Kalobeyei Settlement: Urban Planning for a Refugee CampShigeru Ban
In March 2017, UN Habitat presented a major urban planning project for Kalobeyei refugee camp in Turkana County in Northern Kenya. With over 17,000 refugees arriving from countries such as South Sudan, the new settlement was in urgent need of shelters. Thus, in June, the UN program organization contacted Shigeru Ban to design a model for permanent shelters for their planning project in Kalobeyei Settlement. Shigeru Ban visited Kalobeyei Settlement to investigate the site and its potential. During his visit, Ban studied the local houses and construction techniques, as well as the locally available materials
Ban proposed three different house models: Type A constructed with paper tubes; Type B constructed with timber and mud bricks; and Type C with interlocking soil bricks. His idea in designing three models was to allow refugees to choose the model they would like to live in among the three designs, instead of imposing a single model for all.
The three pilot houses were built in Kalobeyei Settlement on February 2018. Construction was expected to move to a larger scale beginning in March 2018.
Assembly of Paper Tube Columns and Beams
Completion of Type A
Type A uses paper tubes as both structure and enclosure. This design utilizes the previous experiences gained from constructing paper tube housing projects and at the same time integrates local construction methods. As this does not require specialized skills, the house can be assembled very easily by inhabitants. Also, since many women living in Kalobeyei are experts in weaving, they have been able to participate in weaving the paper tube enclosure wall.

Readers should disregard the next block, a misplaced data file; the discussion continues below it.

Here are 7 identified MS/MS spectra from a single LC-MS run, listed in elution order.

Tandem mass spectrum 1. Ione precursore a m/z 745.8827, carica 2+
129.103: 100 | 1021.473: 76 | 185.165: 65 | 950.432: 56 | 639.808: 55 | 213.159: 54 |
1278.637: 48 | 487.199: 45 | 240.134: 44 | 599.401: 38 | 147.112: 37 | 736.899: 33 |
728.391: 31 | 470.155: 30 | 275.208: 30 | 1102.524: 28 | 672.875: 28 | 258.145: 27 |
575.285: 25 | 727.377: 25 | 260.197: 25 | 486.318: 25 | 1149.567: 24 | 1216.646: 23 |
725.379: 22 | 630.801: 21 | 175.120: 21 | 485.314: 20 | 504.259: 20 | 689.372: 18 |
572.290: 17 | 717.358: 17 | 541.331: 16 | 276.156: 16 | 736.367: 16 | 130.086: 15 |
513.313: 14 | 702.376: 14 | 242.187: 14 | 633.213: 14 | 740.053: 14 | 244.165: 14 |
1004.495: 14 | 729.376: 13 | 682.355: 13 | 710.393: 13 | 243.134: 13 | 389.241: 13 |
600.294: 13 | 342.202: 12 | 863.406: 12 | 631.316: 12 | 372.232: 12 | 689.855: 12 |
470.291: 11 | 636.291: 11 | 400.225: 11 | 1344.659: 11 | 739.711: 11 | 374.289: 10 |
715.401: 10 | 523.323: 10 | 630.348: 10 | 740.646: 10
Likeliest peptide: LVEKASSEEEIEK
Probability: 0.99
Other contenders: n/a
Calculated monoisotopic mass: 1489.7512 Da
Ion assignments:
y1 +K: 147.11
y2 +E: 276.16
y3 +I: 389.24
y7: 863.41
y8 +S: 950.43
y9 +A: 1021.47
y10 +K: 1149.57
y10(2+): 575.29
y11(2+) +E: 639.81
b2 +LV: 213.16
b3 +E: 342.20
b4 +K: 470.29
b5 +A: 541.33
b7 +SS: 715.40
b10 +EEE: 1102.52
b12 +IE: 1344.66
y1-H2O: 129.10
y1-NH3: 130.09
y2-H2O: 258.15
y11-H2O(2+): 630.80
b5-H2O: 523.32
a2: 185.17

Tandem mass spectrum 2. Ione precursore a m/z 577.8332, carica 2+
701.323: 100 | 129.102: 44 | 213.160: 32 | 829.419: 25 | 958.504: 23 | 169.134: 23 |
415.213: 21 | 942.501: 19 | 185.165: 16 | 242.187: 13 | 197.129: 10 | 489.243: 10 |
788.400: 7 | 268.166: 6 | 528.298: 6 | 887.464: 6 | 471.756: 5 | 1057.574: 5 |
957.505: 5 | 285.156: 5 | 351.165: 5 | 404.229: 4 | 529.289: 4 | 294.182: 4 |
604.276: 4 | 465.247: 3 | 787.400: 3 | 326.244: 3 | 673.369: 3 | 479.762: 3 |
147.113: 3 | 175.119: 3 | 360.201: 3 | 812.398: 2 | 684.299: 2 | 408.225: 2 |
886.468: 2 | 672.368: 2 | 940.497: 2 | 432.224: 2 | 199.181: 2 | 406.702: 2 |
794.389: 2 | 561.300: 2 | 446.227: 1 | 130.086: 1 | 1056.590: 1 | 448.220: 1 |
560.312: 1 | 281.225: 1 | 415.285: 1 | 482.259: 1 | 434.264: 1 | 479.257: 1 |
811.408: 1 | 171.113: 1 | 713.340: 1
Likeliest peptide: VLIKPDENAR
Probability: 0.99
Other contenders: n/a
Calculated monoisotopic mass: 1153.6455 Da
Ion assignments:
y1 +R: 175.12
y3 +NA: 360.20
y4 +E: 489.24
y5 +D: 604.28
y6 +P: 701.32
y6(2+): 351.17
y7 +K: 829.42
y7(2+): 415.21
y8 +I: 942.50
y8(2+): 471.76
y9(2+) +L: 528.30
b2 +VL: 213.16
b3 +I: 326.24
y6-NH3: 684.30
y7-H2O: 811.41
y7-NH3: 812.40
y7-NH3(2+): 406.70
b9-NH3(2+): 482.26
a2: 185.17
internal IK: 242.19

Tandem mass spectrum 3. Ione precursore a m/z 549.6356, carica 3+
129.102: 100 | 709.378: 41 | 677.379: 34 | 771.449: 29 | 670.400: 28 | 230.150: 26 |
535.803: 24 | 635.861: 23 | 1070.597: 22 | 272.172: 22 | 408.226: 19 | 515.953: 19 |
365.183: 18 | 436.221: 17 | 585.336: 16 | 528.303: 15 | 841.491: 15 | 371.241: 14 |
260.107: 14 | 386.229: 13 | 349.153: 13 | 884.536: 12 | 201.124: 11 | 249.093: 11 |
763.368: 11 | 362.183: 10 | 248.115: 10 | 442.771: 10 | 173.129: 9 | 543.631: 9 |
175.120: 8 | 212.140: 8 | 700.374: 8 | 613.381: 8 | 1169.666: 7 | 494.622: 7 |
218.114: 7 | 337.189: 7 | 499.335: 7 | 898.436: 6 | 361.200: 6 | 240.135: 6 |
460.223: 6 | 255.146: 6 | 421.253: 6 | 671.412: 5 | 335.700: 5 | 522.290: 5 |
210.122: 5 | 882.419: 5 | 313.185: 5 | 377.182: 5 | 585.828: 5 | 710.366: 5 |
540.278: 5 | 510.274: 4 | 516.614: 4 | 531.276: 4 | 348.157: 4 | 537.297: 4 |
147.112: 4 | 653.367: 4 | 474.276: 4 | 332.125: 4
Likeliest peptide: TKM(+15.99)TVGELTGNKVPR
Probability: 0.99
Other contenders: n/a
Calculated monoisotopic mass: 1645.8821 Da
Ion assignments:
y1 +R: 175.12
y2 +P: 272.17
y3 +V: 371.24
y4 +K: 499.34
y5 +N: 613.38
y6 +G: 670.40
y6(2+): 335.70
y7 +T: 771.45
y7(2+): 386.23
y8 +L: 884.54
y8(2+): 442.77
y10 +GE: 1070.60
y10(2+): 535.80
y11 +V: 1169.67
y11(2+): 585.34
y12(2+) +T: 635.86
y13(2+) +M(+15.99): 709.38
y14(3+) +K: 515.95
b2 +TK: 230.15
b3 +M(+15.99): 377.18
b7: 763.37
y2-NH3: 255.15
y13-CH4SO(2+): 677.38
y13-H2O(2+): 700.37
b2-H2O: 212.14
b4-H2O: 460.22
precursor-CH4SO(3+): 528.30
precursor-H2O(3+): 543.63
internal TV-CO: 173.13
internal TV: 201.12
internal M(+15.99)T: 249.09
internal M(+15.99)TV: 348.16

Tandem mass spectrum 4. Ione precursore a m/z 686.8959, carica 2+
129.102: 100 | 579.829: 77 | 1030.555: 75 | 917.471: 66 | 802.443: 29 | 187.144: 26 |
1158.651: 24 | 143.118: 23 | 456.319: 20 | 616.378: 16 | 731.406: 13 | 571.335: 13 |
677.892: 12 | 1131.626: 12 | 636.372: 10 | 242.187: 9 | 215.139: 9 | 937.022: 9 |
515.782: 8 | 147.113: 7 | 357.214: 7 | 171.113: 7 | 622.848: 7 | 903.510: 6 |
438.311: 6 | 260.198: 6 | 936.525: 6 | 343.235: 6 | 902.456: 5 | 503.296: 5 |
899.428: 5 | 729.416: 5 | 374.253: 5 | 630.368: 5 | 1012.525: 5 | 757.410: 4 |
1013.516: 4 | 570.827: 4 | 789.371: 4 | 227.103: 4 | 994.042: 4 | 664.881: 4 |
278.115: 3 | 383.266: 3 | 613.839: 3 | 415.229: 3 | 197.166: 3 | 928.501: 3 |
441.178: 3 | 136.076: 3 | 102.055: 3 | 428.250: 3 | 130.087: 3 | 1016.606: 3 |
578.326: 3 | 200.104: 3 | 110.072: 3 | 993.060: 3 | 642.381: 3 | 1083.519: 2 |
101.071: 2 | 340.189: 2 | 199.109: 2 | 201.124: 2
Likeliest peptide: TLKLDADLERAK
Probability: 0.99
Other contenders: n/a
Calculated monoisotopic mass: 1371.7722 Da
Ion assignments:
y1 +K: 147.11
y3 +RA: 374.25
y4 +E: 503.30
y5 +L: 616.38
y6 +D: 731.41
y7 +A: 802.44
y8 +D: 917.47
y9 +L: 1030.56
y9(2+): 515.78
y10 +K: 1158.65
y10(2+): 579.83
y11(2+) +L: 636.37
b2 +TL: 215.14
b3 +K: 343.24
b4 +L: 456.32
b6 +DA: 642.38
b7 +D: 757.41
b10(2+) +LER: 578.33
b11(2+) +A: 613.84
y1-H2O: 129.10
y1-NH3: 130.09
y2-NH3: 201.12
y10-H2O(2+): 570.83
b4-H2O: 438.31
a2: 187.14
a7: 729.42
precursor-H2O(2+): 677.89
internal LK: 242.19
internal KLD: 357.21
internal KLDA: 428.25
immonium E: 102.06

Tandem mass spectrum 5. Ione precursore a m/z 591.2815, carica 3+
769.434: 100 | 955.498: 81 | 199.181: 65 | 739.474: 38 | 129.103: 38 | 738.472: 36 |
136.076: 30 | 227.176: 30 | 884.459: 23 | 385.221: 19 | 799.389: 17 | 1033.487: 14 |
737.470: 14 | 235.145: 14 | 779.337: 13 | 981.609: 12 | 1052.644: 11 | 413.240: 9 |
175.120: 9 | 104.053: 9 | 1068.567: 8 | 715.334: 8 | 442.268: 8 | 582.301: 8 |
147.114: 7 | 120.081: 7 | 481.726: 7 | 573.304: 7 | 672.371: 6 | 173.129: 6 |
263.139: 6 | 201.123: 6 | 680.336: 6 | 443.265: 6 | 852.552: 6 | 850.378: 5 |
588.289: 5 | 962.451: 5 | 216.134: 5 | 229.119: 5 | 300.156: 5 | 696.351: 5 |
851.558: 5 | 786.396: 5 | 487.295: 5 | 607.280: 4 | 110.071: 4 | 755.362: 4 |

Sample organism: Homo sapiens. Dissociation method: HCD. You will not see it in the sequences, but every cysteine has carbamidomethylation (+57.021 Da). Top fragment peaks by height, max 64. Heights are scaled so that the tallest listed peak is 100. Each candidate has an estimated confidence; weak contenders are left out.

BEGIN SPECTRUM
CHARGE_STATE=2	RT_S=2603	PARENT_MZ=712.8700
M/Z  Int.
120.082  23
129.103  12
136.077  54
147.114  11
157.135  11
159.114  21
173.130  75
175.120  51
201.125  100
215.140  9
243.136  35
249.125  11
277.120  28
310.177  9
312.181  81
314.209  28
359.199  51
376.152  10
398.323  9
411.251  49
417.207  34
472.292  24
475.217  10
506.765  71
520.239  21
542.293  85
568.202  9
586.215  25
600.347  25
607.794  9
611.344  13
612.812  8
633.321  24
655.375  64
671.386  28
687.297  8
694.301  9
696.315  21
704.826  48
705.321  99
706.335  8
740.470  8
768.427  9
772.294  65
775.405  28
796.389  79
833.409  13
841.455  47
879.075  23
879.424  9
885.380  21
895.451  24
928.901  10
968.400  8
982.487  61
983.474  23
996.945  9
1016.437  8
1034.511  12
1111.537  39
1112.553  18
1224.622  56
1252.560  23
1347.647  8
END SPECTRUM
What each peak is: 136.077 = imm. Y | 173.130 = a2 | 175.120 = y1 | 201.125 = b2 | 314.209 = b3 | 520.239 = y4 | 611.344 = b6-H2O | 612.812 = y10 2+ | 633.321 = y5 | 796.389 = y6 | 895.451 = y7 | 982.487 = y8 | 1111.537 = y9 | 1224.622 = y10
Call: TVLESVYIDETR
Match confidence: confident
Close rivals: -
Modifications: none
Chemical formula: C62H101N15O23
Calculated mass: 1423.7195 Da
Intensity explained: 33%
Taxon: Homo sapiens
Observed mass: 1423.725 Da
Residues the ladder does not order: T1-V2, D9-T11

Completion of Timber Framework
Khumjung Secondary School
Type B uses a modular system of timber walls as the main structure. This earthquake-resistant structural system was first used in the Nepal Project after the large-scale earthquake in 2015. As the timber frames are all pre-assembled, construction can be done very quickly. Once the timber frames are in place, inhabitants can participate in infilling the frames with bricks to complete the enclosure.
Stacking of Compressed Earth Blocks
Type C uses compressed earth blocks (CEB) as both structure and walls. These interlocking blocks are pressed using a local soil mixture from near the site. This system was also used in the Kirinda Reconstruction Project in Sri Lanka.
On July 23, Shgieru Ban visited Kakuma camp and inspected the completed prototypes.
In addition to the prototypes that had been completed, Shigeru Ban also looked over the new prototype houses made of tree branches, as is commonly seen in South Sudan, and which adapt the timber frame house to create a larger living space.